Andrea Carter, who admitted that she was initially opposed to the development, has since made a 180-degree shift in terms of her position on the project which will see to the construction of single-storey contemporary villas overlooking the sea.
“I didn’t really like the idea first because I thought it would change how the place look and how people use the beach. Right now nothing happening right now down there [Skeete’s Bay], so if the development could bring life back to the beach then I guess it would be fine,” the Bayfield resident said.
One farmer, who operates a dairy farm adjacent to the proposed development, also supported the move to transform the area.
But that is provided that there is no fallout in terms of his livestock business.
“I would like to know more about the project first about what exactly it is about, but as far as I am concerned as long as it doesn’t bother my business I can’t tell anybody what to do with their land,” the Skeete’s Bay dairy farmer, who did not want to be identified by name, told Barbados TODAY.
However, not everyone has had a change of heart about the project which comes at a very difficult time for the Barbados economy, which is faced with a $537 million deficit and desperately in need of a significant capital works injection.
Though admittedly not fully apprised of all the facts surrounding the recent approval, RPB said he remained concerned that the development threats the aesthetic beauty of the area.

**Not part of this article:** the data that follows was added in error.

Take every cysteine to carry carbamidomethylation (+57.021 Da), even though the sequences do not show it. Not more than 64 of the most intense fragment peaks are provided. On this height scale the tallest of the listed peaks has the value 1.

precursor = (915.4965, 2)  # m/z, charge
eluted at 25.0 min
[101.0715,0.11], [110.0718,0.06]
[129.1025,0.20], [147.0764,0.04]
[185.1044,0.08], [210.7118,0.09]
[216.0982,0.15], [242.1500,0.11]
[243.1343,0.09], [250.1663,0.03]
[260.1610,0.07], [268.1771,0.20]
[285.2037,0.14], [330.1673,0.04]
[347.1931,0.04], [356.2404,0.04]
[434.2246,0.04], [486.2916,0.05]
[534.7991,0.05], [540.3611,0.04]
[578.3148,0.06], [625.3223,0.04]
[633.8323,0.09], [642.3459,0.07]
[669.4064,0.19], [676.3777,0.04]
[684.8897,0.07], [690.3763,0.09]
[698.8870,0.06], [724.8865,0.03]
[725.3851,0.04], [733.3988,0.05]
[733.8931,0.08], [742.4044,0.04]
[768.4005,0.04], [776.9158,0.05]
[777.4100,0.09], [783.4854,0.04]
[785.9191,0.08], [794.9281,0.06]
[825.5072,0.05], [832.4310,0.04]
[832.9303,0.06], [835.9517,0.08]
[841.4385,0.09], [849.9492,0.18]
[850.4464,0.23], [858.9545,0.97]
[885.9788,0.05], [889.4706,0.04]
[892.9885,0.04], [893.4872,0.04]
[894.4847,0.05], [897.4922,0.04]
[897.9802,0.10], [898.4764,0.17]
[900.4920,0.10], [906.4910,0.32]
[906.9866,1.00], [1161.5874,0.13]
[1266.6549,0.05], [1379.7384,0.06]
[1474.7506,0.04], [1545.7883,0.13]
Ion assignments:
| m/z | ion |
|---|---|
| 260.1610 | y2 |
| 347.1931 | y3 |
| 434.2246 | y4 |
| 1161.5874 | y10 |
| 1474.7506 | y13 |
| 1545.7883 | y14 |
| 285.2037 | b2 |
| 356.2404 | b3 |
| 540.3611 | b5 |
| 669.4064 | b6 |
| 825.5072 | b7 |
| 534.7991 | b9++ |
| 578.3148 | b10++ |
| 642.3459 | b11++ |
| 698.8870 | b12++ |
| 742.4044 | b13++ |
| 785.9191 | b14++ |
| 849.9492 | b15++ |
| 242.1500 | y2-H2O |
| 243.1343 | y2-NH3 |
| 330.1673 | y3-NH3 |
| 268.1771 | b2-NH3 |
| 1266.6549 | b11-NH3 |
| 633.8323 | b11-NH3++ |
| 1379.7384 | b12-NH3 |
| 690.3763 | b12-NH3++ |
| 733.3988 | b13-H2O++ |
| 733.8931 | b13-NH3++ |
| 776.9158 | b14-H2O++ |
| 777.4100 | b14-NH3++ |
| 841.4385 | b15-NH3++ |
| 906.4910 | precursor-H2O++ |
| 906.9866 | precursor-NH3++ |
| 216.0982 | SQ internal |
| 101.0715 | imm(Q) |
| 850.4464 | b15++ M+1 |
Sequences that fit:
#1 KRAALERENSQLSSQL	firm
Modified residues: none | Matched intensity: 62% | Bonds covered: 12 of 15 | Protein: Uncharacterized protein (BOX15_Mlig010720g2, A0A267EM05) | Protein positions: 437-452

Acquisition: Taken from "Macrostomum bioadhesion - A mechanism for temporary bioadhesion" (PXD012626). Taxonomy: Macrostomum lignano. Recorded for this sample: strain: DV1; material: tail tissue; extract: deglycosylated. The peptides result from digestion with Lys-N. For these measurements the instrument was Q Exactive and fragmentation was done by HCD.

“I still believe that there are areas of Barbados that should be left in their natural state and we can’t just put concrete in every area,” the ten-time Pic-O-De-Crop monarch said.
Other residents, some who had objected to the earlier proposal to transform the local fish market into a seafood restaurant, felt there was need for greater consultation before any construction work commences at the site.
“So much time has passed I believe that the developers should have done what they did the last time and hold town meetings at the
St Catherine club and see how people really feel now,” said one woman, who the team met up with in Skeete’s Bay.
Earlier this week, Doyle had sought to assure that the controversy over the project had ended and that while there were “one of two” people who had spoken out initially against the development, the Canadian developer said the misunderstandings had been cleared up and most residents were now satisfied.
Doyle had also sought to assure Barbadians that there was no chance of Skeete’s Bay being privatized.
“Something I learned 30 years ago coming, is that beaches . . . . and I fully, fully support it . . . . need to be kept for the public to enjoy forever and nobody has to convince me of that,” the Crane Resort boss said.
The Skeete’s Bay project, which is essentially an extension of the 252-room Crane resort, is one of two major tourism developments now earmarked for St Philip.
The other being the $200 million Wyndham hotel which is currently under construction at the site of the former Sam Lord’s Castle.